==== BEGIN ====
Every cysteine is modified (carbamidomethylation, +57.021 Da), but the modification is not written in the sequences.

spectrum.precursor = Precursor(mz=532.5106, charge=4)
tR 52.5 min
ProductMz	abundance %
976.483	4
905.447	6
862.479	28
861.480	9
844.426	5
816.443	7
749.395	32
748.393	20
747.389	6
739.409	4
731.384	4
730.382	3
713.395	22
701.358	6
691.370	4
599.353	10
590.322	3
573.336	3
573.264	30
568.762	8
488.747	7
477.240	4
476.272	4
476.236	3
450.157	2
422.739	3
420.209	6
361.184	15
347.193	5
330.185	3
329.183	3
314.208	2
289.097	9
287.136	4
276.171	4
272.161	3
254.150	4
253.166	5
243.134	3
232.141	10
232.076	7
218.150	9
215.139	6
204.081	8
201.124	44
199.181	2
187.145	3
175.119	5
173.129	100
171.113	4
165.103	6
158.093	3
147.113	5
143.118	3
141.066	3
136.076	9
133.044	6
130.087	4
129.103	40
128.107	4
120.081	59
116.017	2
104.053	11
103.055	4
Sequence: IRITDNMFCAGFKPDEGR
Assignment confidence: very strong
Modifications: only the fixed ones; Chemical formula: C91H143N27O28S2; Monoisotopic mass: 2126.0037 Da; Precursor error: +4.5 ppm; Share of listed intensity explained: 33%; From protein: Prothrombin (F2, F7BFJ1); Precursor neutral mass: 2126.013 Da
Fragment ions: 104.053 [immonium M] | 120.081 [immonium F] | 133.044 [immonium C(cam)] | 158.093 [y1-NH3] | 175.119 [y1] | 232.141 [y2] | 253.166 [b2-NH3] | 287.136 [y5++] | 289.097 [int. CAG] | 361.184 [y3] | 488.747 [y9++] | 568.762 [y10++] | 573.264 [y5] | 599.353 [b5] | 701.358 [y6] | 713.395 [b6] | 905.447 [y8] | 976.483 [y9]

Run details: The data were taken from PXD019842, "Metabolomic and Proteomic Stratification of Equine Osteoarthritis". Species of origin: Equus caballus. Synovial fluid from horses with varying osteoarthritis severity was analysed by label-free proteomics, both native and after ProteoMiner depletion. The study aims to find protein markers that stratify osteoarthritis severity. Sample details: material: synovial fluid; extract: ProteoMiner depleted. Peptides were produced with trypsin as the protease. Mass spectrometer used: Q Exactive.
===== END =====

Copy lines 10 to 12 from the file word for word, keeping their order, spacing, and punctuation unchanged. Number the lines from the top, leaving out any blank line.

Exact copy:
816.443	7
749.395	32
748.393	20